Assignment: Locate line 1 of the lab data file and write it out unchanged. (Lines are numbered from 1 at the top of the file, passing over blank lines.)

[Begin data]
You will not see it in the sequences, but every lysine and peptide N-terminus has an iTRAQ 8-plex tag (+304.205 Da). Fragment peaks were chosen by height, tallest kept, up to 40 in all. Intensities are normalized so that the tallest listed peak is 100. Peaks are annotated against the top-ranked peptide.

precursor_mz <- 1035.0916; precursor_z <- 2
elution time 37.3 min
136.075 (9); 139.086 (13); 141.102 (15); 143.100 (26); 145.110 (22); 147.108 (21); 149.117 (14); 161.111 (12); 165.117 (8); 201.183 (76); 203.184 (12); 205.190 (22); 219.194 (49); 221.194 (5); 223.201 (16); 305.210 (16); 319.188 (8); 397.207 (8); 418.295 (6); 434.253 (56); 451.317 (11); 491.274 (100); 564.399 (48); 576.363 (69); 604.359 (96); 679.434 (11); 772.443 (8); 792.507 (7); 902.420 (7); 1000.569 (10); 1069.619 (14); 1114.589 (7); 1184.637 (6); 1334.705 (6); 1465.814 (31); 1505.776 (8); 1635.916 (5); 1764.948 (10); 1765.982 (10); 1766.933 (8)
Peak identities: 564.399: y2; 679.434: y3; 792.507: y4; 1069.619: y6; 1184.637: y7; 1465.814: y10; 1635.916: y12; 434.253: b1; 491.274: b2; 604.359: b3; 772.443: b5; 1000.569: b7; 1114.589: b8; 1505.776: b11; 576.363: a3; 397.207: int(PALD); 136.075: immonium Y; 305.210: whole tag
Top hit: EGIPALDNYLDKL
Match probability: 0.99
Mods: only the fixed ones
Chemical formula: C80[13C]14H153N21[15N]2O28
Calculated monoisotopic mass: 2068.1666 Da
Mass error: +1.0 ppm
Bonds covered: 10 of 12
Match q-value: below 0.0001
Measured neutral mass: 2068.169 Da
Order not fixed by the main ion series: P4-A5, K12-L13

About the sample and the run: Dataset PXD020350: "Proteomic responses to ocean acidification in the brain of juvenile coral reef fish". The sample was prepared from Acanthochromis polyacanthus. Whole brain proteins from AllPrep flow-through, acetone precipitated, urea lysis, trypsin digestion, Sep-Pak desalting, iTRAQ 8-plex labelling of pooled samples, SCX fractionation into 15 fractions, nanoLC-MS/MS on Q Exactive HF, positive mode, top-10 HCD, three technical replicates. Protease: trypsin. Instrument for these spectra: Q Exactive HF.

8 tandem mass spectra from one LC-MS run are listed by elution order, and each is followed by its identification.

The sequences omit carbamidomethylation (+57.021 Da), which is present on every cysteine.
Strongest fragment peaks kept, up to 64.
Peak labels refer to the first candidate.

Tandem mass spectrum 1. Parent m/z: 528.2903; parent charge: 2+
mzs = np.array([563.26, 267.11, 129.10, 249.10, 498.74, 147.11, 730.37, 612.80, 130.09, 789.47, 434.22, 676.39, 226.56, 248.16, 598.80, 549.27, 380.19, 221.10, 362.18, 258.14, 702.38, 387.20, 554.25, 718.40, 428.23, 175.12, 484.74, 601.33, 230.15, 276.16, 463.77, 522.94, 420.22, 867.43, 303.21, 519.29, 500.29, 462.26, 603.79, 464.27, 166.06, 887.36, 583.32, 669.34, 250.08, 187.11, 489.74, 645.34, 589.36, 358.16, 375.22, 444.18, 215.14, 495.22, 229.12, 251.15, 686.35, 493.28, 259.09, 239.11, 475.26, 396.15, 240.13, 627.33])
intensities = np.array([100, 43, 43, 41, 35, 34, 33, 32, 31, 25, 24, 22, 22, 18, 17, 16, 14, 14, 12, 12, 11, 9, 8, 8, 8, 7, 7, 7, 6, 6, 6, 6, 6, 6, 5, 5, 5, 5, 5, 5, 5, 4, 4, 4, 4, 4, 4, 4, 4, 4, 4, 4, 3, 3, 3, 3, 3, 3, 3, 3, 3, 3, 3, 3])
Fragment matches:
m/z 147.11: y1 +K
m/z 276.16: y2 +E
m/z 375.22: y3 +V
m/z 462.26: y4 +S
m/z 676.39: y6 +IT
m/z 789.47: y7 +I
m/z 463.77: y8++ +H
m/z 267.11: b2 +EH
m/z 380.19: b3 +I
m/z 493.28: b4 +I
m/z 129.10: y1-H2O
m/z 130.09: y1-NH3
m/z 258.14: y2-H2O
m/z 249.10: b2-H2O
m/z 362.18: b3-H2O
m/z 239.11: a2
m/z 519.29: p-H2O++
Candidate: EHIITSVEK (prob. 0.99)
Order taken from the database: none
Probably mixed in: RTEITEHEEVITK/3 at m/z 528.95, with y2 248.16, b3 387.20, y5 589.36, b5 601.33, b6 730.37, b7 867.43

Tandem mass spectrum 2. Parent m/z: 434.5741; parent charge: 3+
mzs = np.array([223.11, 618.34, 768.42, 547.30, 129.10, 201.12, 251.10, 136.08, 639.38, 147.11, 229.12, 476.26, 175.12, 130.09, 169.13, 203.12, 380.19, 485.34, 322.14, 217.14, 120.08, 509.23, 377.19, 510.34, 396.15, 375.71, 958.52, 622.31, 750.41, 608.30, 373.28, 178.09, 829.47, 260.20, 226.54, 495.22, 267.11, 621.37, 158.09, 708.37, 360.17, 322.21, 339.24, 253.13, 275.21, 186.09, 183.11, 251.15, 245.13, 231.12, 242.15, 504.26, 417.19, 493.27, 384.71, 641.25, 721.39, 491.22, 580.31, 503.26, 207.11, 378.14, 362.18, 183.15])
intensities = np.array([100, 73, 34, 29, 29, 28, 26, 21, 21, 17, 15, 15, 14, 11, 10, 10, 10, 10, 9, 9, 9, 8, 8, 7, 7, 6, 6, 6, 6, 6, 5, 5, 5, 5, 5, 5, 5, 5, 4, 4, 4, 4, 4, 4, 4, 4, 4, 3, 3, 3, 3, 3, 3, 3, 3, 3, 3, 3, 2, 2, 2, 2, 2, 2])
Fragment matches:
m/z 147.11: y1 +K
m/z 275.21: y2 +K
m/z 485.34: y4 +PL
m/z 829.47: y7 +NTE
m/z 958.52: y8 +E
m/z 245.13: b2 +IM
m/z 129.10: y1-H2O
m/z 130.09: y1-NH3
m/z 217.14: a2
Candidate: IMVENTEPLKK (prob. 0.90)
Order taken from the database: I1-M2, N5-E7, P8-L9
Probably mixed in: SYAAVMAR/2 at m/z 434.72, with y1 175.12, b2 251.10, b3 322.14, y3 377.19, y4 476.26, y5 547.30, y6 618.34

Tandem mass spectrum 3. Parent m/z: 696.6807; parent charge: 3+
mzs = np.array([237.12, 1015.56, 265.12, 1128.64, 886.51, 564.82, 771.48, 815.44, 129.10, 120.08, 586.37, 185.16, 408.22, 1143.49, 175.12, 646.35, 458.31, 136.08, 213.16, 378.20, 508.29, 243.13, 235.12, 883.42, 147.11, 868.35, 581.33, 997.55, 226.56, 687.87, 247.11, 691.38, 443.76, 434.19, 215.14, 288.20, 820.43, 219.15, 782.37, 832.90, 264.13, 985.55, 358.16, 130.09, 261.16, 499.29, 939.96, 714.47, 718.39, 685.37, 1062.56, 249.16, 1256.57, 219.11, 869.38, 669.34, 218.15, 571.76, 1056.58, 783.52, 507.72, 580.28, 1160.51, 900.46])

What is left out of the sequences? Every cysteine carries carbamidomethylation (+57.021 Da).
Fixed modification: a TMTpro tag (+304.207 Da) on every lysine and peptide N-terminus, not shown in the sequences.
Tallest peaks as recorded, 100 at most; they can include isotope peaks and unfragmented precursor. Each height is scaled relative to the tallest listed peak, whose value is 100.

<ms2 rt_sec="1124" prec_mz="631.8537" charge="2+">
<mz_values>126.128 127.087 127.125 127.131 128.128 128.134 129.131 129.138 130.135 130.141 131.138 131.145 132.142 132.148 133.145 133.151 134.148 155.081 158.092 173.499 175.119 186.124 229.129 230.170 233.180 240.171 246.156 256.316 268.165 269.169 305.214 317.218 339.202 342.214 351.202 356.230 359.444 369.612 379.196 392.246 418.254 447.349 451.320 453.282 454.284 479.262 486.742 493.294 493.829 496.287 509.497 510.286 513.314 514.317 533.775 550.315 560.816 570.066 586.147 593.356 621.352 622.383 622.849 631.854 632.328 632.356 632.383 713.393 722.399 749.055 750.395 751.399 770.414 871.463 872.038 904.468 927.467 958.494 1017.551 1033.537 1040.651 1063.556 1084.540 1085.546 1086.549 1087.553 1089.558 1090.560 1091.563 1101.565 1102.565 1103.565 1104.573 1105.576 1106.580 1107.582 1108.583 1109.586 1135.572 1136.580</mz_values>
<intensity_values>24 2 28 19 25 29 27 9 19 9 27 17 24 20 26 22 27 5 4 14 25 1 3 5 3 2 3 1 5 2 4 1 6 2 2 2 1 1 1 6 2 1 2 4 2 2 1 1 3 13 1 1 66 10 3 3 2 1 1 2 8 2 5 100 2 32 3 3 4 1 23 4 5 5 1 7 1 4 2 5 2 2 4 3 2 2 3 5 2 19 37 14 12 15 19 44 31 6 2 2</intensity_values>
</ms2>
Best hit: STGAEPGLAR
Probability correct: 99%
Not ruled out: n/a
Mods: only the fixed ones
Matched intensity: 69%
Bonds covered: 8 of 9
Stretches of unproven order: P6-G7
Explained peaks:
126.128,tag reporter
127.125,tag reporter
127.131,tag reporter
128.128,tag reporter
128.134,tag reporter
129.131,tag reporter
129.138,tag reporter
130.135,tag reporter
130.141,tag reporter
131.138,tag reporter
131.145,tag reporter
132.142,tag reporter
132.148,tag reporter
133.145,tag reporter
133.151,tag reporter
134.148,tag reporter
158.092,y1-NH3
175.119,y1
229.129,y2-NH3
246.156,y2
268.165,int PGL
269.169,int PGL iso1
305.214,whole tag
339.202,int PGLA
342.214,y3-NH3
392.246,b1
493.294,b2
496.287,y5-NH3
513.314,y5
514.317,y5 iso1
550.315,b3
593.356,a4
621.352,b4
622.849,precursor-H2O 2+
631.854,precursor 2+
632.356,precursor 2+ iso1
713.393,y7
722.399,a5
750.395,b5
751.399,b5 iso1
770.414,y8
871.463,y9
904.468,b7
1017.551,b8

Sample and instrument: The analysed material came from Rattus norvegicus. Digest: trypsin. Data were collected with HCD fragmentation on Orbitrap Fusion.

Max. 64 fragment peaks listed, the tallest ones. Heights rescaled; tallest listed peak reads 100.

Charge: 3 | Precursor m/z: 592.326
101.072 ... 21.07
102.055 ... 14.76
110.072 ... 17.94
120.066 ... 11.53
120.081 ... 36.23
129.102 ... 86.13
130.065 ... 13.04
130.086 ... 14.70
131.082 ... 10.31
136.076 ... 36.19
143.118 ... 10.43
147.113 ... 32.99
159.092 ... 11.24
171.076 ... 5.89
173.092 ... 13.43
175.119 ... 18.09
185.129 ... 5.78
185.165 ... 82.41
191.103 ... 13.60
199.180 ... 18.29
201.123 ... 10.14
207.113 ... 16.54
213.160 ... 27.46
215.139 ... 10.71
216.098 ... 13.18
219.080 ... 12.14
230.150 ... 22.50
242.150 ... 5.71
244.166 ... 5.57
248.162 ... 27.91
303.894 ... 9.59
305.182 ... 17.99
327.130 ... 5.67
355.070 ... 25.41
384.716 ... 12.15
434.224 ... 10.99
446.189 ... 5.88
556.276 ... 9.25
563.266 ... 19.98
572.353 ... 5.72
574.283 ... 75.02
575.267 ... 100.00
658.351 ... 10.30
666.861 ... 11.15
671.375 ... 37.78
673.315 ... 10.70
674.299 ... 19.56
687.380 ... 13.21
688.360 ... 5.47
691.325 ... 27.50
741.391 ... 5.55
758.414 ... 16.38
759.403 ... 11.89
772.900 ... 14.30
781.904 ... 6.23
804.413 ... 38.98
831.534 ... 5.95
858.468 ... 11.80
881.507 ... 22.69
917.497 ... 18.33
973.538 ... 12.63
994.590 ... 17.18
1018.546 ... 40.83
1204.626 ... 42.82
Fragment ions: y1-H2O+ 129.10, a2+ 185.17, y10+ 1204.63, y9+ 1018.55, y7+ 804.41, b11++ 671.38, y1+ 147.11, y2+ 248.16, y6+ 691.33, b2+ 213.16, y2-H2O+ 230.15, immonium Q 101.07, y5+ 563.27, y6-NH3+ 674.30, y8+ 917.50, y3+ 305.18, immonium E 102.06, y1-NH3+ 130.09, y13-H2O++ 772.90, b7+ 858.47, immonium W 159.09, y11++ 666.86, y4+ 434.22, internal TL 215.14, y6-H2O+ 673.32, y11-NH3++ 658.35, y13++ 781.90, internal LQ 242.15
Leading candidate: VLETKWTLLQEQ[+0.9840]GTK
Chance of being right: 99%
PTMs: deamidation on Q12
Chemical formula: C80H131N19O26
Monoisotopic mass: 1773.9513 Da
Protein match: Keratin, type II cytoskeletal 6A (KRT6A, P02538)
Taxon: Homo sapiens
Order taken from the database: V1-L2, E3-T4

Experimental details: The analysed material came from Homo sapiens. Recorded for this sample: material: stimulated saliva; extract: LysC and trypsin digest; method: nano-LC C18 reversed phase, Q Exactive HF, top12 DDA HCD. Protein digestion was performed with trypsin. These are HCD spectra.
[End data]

You will not see it in the sequences, but every lysine and peptide N-terminus has an iTRAQ 8-plex tag (+304.205 Da). Fragment peaks were chosen by height, tallest kept, up to 40 in all. Intensities are normalized so that the tallest listed peak is 100. Peaks are annotated against the top-ranked peptide.